So what does this mean for an age when people can finally side-step all those pesky doctors and get their mitts on any test they want because ‘prevention is better than cure’. Or treat themselves to a whole body MRI scan (current London price ~£1,500) ‘just to be on the safe side’?

First off it is unlikely that the powers that be will be able to regulate themselves out of this problem. The nature of the web means that if people want stuff – information, copywrited material, drugs or self-testing kits – there will always be a Silk Road that will purvey it to them. And usually a pretty broad one.

Secondly the relationship between sensitivity, specificity and prevalence (which is the science at the root of all this) is hard for doctors to grasp let alone patients. As a result almost all clinicians tend to place undue certainty on the tests and information they have to hand. As for patients they often end up mistakenly thinking they can’t have their chosen test for financial reasons rather than because it will not yield any useful information.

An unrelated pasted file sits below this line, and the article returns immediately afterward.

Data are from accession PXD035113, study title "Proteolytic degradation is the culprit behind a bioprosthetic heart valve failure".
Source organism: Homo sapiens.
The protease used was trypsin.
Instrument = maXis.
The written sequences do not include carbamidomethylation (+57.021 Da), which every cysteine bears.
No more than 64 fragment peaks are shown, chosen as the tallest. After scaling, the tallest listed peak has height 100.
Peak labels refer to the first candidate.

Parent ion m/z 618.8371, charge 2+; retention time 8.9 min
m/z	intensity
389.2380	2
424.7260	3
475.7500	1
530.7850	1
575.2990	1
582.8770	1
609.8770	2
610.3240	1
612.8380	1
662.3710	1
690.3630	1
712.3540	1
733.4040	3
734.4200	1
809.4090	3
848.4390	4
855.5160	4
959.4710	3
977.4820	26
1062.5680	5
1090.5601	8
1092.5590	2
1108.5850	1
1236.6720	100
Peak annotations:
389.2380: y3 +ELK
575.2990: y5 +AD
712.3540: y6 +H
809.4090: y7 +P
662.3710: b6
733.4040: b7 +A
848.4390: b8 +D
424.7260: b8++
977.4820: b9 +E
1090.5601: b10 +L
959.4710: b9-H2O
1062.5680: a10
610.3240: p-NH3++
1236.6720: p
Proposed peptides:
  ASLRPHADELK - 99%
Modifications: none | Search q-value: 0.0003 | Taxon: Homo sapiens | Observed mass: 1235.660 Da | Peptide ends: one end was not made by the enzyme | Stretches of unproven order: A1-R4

What would help is to ensure that anyone ordering a test or a scan in the UK always gets the result via an app or an interface that has all this complex information already built into it: ‘Here is the result of your blood test. For someone of your age and sex this result means there is an X% chance that there may be something seriously wrong’. Or when Big Data really gets into its stride: ‘Your test is positive and you should go and see your doctor. But to put your results in contest it is worth comparing it against the last 10 results from people like you (in your case 45 year old white men living in postcodes similar to yours). Out of these 10 men like you who tested positive, 7 turned out to have nothing wrong with them.’ (See what I mean about it being counter-intuitive?). This kind of thing would actually be really helpful for clinicians and patients in normal clinical practice but for citizens venturing out into the Wild West of direct-to-consumer pathology testing it will be absolutely essential.